The Commonwealth Fund has released a report comparing the tools available to primary care physicians in seven western countries. The report, published as a web exclusive from Health Affairs magazine, found that primary care doctors in the U.S. are less likely than those in several other countries to be able to offer patients access to care outside regular office hours or to have systems that alert doctors to potentially harmful drug interactions. U.S. primary care physicians are also less likely to receive financial incentives for improving patient care.The survey of more than 6,000 primary care physicians in Australia, Canada, Germany, the Netherlands, New Zealand, the United Kingdom, and the United States reveals that primary care physicians in the U.S. do not have the tools or support to provide the best care possible to patients. “In an era of advanced computer systems, it’s disturbing that the vast majority of primary care doctors in the U.S. don’t have the tools to electronically prescribe medications, access patients’ test results, or know when patients are overdue for essential care,” said Commonwealth Fund Senior Vice President Cathy Schoen, lead author of the article. “The data show that U.S. primary care doctors find it difficult or impossible to perform tasks that doctors in other countries find easy; they also practice without basic decision supports that could improve health outcomes and reduce costs.”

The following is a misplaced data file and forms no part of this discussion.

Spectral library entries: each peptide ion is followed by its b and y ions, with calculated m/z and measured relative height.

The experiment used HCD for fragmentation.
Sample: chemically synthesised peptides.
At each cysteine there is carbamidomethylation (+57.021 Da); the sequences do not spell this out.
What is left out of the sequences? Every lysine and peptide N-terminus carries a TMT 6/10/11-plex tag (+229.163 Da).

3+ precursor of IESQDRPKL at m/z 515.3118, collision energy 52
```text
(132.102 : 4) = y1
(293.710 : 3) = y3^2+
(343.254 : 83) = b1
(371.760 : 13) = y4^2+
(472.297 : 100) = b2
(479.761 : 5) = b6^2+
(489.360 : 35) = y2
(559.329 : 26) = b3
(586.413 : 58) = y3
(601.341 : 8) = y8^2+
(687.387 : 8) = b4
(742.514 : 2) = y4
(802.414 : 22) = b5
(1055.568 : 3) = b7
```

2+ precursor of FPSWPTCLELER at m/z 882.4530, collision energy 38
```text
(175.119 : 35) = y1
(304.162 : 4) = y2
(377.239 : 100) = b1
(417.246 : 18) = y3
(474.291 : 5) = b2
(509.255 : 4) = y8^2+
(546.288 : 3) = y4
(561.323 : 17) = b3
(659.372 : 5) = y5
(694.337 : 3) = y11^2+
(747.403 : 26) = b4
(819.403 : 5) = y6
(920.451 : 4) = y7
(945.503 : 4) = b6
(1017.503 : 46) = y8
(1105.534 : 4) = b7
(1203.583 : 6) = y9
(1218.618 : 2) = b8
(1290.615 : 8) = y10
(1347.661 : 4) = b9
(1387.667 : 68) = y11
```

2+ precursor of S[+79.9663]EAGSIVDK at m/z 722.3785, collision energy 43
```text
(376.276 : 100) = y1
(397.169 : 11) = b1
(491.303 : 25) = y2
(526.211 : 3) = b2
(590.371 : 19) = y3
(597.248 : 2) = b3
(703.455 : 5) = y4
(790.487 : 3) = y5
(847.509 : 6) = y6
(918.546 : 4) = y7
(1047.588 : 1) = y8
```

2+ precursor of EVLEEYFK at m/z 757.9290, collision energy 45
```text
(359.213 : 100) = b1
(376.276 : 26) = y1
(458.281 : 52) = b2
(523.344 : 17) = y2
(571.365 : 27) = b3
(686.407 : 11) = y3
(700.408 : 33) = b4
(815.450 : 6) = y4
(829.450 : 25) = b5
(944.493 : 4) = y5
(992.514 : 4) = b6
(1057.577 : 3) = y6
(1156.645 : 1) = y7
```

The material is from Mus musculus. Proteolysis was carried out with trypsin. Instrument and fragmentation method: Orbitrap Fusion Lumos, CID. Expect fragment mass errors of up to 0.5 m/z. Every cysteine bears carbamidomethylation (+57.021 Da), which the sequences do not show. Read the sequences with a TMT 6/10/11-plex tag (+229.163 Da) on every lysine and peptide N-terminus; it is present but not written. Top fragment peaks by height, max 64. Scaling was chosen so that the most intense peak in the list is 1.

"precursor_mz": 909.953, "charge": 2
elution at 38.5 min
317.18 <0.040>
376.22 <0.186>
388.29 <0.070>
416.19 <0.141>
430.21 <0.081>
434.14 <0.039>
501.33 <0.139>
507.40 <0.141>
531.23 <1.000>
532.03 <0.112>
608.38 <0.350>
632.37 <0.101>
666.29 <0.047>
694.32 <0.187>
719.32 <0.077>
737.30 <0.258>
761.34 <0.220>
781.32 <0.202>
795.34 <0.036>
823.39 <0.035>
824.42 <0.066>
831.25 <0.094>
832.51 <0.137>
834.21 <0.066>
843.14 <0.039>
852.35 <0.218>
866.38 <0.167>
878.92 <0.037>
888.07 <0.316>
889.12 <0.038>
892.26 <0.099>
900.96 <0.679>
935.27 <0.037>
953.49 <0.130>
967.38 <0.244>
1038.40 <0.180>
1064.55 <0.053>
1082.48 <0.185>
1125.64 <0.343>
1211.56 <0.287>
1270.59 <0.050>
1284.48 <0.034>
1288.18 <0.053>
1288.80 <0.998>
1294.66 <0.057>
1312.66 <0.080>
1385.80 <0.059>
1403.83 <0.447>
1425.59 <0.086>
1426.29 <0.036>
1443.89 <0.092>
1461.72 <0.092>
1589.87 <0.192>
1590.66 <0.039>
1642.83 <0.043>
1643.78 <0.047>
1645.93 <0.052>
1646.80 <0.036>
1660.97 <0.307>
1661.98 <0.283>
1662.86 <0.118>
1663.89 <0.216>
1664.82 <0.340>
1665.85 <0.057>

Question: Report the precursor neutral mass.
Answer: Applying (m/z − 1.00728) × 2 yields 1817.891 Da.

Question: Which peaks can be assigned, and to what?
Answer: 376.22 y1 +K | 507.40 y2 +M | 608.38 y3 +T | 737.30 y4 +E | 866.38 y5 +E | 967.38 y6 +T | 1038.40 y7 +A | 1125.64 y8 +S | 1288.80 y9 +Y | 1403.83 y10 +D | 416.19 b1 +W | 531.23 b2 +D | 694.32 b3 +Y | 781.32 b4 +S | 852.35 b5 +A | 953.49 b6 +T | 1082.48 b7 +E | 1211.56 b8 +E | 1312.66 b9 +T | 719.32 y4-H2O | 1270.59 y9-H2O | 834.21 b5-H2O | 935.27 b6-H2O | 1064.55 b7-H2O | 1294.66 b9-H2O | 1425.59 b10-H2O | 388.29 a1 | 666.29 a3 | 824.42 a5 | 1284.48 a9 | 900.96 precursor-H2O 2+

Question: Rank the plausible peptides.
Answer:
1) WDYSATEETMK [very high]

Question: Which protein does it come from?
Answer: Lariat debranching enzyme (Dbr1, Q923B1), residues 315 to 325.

In addition, the survey revealed that financial incentives for improving patient care are less available to U.S. primary care physicians than they are to doctors in those other countries. The U.S. also had the highest percentage of physicians who reported their patients have difficulty paying for their health care.
Interestingly. Canadian physicians often lacked the same tools. British physicians, however, were often among the highest. The work of medical practices is complex and information heavy, but we really don’t generally use the tools that can make a difference. On the downside, the cost is significant to install and maintain these systems. On the upside, EMR should give physicians the ability to better manage their patient population, and free up time wasted dealing with paper to see more patients or – yes, or – take some time to themselves. It’s not a panacea, but it’s the only way to possible gain control of all of the data on your patients, and be able to search the “charts” as important new knowledge becomes available.
Interesting reading, and, more importantly, a basis of some of the thinking and planning for you for the next several years.